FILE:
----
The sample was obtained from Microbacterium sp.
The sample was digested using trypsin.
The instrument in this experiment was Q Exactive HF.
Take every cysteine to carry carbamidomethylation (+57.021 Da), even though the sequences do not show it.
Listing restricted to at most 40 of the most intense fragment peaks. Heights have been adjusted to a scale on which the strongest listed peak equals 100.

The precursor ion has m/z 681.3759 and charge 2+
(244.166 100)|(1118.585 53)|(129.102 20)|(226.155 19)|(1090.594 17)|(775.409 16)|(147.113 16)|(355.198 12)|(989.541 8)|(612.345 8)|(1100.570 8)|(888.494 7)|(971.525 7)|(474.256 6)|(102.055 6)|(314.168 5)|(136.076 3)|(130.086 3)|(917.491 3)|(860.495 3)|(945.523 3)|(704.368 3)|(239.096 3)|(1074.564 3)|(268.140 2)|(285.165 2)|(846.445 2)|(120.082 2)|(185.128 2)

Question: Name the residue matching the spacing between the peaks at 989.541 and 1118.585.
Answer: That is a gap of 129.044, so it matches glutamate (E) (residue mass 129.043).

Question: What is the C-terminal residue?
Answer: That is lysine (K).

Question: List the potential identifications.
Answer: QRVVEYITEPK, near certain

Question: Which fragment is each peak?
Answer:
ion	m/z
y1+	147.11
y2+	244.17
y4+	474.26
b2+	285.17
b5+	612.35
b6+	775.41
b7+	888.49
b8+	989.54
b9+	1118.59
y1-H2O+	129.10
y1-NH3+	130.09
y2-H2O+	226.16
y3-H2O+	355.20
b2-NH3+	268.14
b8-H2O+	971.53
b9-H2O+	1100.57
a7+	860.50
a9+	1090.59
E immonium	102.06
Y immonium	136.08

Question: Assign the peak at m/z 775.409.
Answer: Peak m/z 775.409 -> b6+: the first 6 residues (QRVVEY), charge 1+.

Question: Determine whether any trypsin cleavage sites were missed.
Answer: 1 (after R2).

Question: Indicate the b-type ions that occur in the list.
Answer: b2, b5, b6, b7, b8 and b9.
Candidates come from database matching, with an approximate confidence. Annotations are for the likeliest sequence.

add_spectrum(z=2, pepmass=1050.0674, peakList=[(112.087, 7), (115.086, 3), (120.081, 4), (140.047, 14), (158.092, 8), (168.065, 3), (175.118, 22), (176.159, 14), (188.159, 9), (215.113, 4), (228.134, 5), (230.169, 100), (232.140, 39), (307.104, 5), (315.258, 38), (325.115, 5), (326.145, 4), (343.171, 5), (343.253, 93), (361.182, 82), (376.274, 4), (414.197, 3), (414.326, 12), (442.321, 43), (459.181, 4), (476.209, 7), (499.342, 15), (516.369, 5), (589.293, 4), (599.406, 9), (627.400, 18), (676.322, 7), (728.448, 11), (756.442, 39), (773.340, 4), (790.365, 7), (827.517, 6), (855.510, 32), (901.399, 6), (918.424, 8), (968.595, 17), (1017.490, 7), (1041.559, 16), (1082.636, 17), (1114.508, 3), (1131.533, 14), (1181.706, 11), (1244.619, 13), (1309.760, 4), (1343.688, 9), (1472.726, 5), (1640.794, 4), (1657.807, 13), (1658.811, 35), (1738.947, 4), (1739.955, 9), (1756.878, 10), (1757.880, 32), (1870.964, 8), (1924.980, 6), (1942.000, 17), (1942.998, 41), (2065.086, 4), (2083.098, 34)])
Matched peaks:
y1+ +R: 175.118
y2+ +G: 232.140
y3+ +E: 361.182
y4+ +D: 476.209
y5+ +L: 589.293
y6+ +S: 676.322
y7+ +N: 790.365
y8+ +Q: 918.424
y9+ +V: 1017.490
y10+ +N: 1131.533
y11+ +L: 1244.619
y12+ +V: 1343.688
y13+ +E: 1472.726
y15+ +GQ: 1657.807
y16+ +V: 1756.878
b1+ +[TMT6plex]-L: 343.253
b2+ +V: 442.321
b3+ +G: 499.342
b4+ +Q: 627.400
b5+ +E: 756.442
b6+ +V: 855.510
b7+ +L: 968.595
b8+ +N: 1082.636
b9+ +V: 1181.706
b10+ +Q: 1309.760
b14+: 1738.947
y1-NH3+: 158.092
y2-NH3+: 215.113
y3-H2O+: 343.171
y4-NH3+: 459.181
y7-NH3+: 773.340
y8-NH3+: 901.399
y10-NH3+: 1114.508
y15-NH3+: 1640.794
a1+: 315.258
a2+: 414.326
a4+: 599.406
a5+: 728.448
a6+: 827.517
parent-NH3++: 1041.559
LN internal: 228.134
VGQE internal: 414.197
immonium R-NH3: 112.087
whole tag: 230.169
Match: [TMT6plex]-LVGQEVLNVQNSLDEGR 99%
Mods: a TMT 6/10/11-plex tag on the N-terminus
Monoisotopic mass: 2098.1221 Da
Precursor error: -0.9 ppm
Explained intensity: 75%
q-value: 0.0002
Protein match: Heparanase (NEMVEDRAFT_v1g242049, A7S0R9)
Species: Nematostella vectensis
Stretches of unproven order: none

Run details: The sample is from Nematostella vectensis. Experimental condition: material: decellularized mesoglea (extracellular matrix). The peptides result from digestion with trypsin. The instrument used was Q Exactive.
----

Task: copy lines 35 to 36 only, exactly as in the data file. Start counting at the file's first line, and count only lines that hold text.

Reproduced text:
E immonium	102.06
Y immonium	136.08